Shifting the focus: Achievement information for professional learning
A summary of the sustainability of professional development in literacy
This publication is a summary of The Sustainability of Professional Development in Literacy, Parts 1 and 2, research commissioned by the Ministry of Education and led by Dr Helen Timperley, University of Auckland. The research was part of a much larger project, Strengthening Education in Mangere and Otara (SEMO), which aimed to raise achievement significantly for students in these two communities.
Author(s): Dr Helen Timperley, Joy Wiseman and Irene Fung, University of Auckland and Gwenneth Phillips, Child Literacy Foundation.
Date Published: 2003
This report is available as a download (please refer to the 'Downloads/Links' inset box, top right). This inset box also has links to related publications and information that may be of interest. Please consider the environment before printing.
As professionals, teachers must continually update, deepen, and refine their knowledge and skills through professional development.
The goal of professional development should be to raise student achievement. To be judged effective, therefore, professional development must result in ongoing benefits as measured by improvements in student achievement. However, there is a growing body of research that shows that much professional development does not lead to long-term changes in teaching that improve student achievement.
Research by Dr Helen Timperley of the University of Auckland presents a new approach based on her evaluation of the long-term effectiveness of a professional development programme for teaching five- and six-year-olds to read.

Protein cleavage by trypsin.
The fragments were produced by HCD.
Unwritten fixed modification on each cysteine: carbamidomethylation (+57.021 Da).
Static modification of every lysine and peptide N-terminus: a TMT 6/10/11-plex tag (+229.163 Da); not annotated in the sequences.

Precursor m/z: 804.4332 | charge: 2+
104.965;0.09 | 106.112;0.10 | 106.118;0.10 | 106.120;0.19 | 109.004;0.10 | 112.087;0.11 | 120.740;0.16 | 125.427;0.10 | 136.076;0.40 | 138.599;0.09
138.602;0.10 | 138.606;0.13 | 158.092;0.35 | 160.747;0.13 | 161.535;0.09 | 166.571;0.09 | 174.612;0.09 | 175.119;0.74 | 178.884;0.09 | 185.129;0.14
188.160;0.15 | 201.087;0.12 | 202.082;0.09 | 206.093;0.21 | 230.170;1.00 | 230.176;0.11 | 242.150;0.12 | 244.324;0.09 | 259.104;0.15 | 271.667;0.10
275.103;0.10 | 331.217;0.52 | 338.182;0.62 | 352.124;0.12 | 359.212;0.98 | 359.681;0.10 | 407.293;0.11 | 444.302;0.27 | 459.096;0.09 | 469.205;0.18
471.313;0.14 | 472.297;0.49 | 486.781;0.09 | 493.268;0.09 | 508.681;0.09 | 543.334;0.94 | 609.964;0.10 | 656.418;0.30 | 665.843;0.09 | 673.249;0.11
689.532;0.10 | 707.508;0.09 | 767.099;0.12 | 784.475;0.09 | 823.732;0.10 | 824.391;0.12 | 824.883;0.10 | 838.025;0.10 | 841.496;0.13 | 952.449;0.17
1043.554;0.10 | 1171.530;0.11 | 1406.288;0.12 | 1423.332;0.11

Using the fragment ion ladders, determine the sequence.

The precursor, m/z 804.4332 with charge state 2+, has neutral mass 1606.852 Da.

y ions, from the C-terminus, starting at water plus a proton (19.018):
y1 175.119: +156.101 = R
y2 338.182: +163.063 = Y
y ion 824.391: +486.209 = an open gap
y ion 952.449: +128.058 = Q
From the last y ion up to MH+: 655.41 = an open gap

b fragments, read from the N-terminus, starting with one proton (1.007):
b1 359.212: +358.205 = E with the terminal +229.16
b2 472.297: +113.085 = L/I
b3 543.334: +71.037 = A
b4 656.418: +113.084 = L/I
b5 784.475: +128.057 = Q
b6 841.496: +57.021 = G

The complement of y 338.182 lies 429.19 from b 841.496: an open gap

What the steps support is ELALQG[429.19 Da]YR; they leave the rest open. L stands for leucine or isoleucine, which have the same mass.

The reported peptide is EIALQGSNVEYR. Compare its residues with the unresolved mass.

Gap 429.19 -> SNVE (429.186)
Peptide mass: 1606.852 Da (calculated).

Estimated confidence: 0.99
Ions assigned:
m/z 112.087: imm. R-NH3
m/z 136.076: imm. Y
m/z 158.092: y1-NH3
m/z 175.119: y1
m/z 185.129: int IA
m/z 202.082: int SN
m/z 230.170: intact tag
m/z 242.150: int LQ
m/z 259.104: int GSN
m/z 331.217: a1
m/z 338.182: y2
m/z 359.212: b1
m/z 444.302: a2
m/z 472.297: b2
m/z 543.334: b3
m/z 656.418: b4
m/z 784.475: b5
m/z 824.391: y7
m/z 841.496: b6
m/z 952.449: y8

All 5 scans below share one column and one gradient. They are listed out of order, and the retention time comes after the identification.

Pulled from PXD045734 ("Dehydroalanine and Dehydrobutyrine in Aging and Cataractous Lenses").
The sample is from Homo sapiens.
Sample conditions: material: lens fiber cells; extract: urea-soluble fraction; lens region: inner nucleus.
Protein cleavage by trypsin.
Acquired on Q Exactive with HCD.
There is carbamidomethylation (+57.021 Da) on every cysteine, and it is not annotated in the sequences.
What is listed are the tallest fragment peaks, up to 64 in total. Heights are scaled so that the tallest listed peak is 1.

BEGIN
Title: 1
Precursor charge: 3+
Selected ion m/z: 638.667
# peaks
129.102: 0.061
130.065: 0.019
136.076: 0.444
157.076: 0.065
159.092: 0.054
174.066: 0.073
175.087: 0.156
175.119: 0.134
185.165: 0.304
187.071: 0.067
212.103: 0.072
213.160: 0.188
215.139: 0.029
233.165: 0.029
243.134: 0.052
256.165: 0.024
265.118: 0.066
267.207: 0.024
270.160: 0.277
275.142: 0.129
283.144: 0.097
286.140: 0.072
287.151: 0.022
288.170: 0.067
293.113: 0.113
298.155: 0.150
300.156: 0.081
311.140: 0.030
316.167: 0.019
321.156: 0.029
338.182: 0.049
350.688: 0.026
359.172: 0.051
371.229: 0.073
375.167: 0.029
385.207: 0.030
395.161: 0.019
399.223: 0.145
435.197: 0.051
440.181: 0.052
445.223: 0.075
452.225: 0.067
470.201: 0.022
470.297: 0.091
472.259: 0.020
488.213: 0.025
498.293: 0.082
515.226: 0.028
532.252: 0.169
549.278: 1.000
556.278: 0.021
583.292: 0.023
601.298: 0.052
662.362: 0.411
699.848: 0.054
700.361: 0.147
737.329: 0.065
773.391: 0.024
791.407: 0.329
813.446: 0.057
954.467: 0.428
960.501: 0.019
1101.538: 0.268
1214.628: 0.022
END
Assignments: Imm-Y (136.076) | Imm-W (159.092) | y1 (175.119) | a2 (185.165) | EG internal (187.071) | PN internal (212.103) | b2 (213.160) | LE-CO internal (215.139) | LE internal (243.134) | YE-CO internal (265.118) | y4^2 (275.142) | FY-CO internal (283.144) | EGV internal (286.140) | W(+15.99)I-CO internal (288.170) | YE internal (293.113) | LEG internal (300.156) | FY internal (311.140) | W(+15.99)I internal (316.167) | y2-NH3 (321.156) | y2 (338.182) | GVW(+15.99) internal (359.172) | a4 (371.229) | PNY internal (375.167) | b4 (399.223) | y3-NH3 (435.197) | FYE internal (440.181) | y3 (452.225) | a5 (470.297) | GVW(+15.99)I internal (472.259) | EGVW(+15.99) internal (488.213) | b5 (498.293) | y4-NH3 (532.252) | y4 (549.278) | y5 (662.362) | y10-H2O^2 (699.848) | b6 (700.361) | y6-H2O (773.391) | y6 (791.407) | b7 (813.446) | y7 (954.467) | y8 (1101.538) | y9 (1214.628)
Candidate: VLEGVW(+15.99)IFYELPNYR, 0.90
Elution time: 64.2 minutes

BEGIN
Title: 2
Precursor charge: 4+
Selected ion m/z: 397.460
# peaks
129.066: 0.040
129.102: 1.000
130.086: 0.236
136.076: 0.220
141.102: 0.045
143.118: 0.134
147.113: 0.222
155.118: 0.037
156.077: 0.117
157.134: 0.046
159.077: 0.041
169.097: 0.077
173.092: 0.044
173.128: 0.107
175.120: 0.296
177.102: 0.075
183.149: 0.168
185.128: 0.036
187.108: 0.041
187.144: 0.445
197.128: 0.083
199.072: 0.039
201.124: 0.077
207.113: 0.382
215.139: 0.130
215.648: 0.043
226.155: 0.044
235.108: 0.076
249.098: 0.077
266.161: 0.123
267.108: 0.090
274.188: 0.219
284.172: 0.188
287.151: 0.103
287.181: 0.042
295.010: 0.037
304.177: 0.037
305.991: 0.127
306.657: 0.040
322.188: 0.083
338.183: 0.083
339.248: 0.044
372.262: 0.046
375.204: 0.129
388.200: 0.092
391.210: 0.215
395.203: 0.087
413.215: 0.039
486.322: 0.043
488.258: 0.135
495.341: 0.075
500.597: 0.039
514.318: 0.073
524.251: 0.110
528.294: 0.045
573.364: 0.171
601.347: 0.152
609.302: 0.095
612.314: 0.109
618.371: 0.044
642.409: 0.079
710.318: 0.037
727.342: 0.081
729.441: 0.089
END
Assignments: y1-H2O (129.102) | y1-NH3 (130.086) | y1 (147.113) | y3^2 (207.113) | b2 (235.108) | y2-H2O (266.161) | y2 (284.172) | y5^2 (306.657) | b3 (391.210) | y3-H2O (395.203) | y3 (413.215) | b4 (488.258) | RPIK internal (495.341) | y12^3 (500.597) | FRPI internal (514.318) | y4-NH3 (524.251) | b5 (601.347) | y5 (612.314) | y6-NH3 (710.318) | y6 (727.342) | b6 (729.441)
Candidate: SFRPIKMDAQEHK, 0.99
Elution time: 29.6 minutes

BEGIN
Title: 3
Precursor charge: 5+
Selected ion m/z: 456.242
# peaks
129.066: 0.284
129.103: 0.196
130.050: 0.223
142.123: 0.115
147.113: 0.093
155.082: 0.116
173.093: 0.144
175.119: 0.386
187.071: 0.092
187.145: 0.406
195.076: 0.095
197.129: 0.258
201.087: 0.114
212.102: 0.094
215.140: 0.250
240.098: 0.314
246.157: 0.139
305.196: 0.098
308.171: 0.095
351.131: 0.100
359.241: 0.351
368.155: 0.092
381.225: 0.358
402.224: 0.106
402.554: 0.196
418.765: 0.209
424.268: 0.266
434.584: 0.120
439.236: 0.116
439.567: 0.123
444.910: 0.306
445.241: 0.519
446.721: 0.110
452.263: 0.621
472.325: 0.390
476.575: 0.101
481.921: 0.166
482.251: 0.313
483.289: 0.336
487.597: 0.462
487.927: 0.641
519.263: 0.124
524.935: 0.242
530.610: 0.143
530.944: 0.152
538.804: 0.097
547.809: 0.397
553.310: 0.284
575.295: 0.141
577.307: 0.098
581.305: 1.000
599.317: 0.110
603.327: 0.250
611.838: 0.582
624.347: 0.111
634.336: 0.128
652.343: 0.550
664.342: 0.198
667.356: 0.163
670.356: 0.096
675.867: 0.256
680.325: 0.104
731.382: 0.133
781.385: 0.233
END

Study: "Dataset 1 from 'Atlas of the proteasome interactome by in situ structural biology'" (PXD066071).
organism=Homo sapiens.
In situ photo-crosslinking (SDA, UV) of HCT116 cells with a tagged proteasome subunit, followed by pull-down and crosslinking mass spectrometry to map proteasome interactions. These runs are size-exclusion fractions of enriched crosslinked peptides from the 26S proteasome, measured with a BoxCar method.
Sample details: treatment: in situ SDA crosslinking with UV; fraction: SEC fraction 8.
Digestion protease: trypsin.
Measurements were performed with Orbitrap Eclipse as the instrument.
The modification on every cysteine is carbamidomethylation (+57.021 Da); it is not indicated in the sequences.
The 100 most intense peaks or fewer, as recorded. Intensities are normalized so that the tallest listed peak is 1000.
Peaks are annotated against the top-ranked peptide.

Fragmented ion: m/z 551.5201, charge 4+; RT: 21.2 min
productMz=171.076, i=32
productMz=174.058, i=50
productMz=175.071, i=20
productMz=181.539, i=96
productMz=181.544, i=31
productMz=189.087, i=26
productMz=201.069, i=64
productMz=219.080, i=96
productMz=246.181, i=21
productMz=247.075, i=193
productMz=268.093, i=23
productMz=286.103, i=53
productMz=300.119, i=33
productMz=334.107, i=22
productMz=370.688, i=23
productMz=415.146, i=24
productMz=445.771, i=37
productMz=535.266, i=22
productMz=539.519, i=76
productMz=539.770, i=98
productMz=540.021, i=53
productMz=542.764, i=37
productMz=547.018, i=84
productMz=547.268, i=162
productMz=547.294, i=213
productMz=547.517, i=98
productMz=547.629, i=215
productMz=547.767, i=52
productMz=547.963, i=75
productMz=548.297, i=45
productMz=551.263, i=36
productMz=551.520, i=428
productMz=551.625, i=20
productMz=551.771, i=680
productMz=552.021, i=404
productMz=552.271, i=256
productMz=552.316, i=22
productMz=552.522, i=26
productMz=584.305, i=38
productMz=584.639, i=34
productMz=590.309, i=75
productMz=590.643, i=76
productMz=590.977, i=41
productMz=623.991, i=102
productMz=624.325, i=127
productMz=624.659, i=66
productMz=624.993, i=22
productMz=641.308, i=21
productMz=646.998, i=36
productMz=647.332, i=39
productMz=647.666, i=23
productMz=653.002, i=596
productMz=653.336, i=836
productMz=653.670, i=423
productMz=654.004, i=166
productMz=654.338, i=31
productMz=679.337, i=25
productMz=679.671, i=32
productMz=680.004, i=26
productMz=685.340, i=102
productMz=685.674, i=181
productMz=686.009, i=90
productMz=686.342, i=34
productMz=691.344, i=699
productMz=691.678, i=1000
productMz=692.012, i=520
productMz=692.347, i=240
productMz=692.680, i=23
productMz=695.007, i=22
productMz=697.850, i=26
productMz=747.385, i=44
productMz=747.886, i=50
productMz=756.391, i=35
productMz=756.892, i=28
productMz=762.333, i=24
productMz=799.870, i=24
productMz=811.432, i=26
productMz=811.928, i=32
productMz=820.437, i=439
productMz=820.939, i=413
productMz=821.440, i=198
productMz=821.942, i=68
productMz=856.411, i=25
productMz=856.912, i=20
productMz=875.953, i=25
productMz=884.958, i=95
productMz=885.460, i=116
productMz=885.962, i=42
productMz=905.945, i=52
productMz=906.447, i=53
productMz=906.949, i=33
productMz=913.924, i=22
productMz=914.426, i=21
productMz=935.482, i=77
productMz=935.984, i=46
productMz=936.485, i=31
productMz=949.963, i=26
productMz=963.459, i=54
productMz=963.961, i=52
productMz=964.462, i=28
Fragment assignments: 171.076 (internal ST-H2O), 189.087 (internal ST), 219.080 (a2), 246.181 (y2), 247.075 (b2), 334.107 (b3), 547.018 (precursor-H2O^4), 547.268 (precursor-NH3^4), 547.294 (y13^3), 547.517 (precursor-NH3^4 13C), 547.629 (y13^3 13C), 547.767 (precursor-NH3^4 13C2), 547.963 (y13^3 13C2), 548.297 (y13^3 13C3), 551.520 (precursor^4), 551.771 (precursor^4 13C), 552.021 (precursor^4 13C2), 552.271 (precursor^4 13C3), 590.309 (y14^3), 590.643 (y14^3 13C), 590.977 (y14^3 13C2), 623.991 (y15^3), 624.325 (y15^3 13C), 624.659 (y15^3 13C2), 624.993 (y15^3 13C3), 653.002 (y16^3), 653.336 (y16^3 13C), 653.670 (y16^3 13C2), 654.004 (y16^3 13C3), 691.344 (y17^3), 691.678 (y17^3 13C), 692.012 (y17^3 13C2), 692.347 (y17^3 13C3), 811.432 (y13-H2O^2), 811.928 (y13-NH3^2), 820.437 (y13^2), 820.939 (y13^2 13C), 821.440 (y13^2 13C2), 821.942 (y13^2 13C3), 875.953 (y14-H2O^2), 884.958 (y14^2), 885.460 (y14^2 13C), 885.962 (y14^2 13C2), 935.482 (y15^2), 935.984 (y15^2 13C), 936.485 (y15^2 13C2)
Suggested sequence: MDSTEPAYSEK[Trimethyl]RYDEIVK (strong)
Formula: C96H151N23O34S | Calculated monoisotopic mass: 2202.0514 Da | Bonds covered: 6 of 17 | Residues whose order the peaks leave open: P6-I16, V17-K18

She suggests that the focus for professional development should shift from using external courses and workshops to developing strong professional learning communities within schools, where professional learning is built into teachers’ everyday working responsibilities. In particular, schools, as professional learning communities, need to analyse how particular teaching methods impact on student learning.
Dr Timperley’s research raises issues about and identifies principles for professional learning that are relevant to all schools and teachers.
The research found that the following messages are important:
The schools that are most successful in sustaining high levels of achievement are those whose teachers base their teaching methods on student achievement information. Professional development needs to focus on raising teachers’ expectations of student achievement. Student achievement must be the criterion or touchstone for measuring the effectiveness of teaching methods. The concept of “being professional” changes when student achievement is the touchstone. For example, professional autonomy may hinder rather than support the goal of improving student achievement. Professional development programmes need to be integrated into teachers’ everyday working responsibilities rather than be isolated, one-off programmes held off-site. Teachers must have ongoing support if professional development is to have a long-term, positive effect on student learning. The schools that are most successful in raising student achievement are those that create strong professional learning communities.
Where to Find Out More
The following reports are related to this topic and may be of interest:Strengthening education in
Mangare and Otara (SEMO) Picking up the pace Evaluation of schools support Analysis & use of schools
Where to find out more
For more information about this publication please email the: Research Mailbox